It is not surprising that offences are on the increase. The abduction of married women to the bush—an offence that was kept down by the club in the old days—is a growing source of trouble. A fine paid by the relations of the co-respondent does not satisfy the injured husband, who might think his honour cleared if he could see the gallant sweating at labour on the public road. I remember once laying before the great Council of Chiefs in Fiji a proposal to substitute a civil action for damages for the criminal penalty for seduction. During the debate that followed not a single voice was heard in support of the proposal. The opinion was unanimous that the existing law was a safety-valve without which there would be constant explosions. A man wanted no monetary gain from his dishonour, and if he were denied the legitimate revenge of seeing the man that had injured him languishing in gaol, he would resort to the old remedy of the club. Suicide, which seems to have been common in heathen times, is still of not unfrequent occurrence. It is rarely committed deliberately, but in an access of rage or shame young men and women jump over the cliffs and are dashed to pieces on the coral rocks below. Like angry children, they are tempted to avenge themselves by picturing the trouble that they will bring upon the friends who have offended them.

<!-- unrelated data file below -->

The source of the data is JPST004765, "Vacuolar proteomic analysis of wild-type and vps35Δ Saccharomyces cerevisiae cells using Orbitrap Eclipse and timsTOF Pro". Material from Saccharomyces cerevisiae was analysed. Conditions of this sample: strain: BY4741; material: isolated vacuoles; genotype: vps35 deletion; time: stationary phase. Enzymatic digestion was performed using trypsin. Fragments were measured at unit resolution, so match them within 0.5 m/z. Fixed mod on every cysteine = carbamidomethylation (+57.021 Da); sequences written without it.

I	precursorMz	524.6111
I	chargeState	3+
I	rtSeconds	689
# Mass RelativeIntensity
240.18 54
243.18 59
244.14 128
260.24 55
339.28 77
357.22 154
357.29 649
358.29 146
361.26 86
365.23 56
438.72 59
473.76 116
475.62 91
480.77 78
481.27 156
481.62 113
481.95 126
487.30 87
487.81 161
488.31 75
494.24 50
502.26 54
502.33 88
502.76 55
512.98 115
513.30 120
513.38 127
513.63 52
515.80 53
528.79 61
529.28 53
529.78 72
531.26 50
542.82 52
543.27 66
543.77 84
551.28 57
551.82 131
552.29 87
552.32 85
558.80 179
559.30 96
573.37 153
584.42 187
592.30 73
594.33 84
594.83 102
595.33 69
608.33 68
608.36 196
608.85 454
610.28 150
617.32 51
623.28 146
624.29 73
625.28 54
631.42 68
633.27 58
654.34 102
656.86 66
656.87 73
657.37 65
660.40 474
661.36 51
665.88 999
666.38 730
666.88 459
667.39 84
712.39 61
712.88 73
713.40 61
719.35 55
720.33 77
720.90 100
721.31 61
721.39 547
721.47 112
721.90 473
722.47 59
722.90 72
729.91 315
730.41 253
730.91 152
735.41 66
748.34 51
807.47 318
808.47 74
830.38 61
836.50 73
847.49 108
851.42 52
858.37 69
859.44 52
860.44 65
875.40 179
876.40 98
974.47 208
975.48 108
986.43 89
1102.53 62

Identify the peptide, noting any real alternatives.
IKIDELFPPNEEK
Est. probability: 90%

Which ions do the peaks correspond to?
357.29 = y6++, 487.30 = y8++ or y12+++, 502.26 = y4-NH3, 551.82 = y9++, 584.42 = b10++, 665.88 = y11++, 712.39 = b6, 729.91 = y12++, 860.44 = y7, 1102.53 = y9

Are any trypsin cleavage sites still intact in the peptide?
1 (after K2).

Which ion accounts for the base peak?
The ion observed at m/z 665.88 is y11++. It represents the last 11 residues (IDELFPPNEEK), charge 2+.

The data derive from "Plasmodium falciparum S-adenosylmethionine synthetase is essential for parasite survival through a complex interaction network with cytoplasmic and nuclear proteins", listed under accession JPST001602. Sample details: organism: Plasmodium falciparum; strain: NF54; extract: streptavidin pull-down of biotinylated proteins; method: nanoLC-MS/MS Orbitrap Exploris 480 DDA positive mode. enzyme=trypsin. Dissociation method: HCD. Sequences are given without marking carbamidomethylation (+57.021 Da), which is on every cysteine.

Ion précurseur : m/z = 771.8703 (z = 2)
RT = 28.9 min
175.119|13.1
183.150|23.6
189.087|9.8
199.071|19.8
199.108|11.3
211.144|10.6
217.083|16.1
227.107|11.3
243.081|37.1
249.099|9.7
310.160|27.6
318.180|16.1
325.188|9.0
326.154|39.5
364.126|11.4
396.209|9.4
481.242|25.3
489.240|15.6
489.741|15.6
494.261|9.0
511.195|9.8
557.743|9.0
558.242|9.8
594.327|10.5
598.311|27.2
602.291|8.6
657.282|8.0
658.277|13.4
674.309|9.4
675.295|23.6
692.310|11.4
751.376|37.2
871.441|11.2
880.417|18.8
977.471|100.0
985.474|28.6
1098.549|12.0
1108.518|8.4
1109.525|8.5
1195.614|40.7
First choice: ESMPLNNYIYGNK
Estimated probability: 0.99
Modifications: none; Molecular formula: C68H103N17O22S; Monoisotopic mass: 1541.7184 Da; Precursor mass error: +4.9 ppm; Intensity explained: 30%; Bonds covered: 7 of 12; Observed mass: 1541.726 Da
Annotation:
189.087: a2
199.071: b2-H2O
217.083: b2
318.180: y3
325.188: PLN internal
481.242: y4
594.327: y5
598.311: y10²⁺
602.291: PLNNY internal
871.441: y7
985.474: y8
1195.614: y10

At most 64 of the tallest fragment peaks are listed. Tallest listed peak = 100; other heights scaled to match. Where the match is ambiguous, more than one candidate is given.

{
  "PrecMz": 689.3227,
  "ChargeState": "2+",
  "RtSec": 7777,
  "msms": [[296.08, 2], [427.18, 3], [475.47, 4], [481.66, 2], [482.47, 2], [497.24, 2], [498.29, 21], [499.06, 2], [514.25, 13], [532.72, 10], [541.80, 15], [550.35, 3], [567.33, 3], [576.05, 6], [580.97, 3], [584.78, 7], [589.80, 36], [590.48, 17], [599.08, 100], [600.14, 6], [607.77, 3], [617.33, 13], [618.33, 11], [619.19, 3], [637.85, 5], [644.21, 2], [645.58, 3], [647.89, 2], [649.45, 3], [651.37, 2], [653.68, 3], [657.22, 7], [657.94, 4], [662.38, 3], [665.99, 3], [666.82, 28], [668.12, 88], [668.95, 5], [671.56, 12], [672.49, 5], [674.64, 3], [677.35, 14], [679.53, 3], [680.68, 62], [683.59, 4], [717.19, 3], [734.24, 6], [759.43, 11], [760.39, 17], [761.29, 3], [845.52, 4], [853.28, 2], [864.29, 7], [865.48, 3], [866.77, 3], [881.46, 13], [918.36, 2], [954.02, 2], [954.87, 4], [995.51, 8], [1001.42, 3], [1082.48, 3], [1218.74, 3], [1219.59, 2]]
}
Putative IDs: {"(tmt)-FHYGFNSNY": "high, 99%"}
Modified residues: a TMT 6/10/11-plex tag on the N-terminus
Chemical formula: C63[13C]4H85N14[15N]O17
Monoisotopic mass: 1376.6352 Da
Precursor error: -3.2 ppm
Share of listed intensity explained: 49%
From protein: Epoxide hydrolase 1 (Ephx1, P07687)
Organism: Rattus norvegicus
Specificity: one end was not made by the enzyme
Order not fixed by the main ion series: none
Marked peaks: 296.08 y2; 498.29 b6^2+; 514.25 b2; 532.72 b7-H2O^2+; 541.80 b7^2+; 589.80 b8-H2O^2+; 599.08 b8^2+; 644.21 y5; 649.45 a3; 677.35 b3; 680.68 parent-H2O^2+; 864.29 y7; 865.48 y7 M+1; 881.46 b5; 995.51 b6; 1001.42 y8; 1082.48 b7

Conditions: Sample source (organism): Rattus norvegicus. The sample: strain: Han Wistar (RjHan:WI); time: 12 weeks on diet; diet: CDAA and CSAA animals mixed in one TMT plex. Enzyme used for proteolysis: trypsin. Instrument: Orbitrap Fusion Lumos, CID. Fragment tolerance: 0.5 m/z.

Thefts from Europeans are settled in an informal manner that does credit to everyone but the thief. The European generally goes first to Mr. Lawes, who invites the chiefs to make inquiry. A Fono is held, and, as a rule, the offender is discovered. The honour of the island being concerned, the relations of the thief are obliged to make restitution, in some cases twofold. But even in cases where a close inquiry has failed to discover the thief, restitution is sometimes made by the district, even though the European has admittedly thrown temptation in the way of the thief by his own negligence. It was owing to the just and tactful arbitration of Mr. Lawes that the Europeans had no complaints to bring before me, and that there exists between the traders and the natives a good feeling that can scarcely be found in any other part of the Pacific. These good relations may not last. Mr. Lawes told me that the young bloods who have been abroad and have worked side by side with Europeans are becoming prone to be insolent and abusive to the traders, and that there is a disposition to take advantage of the traders' necessity when a copra ship is in by refusing to work for the time-honoured rate of a dollar a day. The Niuéan's mind does not deal in fractions; it works in dollars, and when one seems insufficient, it jumps lightly to two. "Two dollars or we strike," are the terms they spring upon the wretched trader, who knows that his ship cannot wait many hours in her dangerous anchorage, and that his copra may lie rotting in his sheds before another ship will come to take it. This is one of the questions that an English Resident may be trusted to deal with.